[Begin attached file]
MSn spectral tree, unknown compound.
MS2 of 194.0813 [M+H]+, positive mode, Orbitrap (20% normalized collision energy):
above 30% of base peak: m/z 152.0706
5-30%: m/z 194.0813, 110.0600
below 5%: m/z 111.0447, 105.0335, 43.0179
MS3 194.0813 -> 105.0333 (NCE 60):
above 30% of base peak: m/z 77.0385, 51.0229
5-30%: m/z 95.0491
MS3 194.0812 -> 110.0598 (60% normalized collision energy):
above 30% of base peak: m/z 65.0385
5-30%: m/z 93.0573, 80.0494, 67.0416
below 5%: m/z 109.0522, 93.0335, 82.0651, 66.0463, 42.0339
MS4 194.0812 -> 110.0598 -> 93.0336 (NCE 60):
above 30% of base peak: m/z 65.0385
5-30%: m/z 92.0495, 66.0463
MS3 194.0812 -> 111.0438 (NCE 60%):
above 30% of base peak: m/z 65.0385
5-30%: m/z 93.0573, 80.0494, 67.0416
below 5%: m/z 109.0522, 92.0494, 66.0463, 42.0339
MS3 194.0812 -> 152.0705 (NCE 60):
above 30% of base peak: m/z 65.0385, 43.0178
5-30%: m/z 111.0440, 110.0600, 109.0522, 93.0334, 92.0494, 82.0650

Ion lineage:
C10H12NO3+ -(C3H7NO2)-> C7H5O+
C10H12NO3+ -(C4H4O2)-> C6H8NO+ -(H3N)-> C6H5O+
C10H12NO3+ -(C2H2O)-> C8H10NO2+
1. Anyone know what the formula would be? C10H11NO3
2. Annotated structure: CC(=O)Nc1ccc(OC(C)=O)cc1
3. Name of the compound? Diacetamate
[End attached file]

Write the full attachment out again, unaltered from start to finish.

MSn spectral tree, unknown compound.
MS2 of 194.0813 [M+H]+, positive mode, Orbitrap (20% normalized collision energy):
above 30% of base peak: m/z 152.0706
5-30%: m/z 194.0813, 110.0600
below 5%: m/z 111.0447, 105.0335, 43.0179
MS3 194.0813 -> 105.0333 (NCE 60):
above 30% of base peak: m/z 77.0385, 51.0229
5-30%: m/z 95.0491
MS3 194.0812 -> 110.0598 (60% normalized collision energy):
above 30% of base peak: m/z 65.0385
5-30%: m/z 93.0573, 80.0494, 67.0416
below 5%: m/z 109.0522, 93.0335, 82.0651, 66.0463, 42.0339
MS4 194.0812 -> 110.0598 -> 93.0336 (NCE 60):
above 30% of base peak: m/z 65.0385
5-30%: m/z 92.0495, 66.0463
MS3 194.0812 -> 111.0438 (NCE 60%):
above 30% of base peak: m/z 65.0385
5-30%: m/z 93.0573, 80.0494, 67.0416
below 5%: m/z 109.0522, 92.0494, 66.0463, 42.0339
MS3 194.0812 -> 152.0705 (NCE 60):
above 30% of base peak: m/z 65.0385, 43.0178
5-30%: m/z 111.0440, 110.0600, 109.0522, 93.0334, 92.0494, 82.0650

Ion lineage:
C10H12NO3+ -(C3H7NO2)-> C7H5O+
C10H12NO3+ -(C4H4O2)-> C6H8NO+ -(H3N)-> C6H5O+
C10H12NO3+ -(C2H2O)-> C8H10NO2+
1. Anyone know what the formula would be? C10H11NO3
2. Annotated structure: CC(=O)Nc1ccc(OC(C)=O)cc1
3. Name of the compound? Diacetamate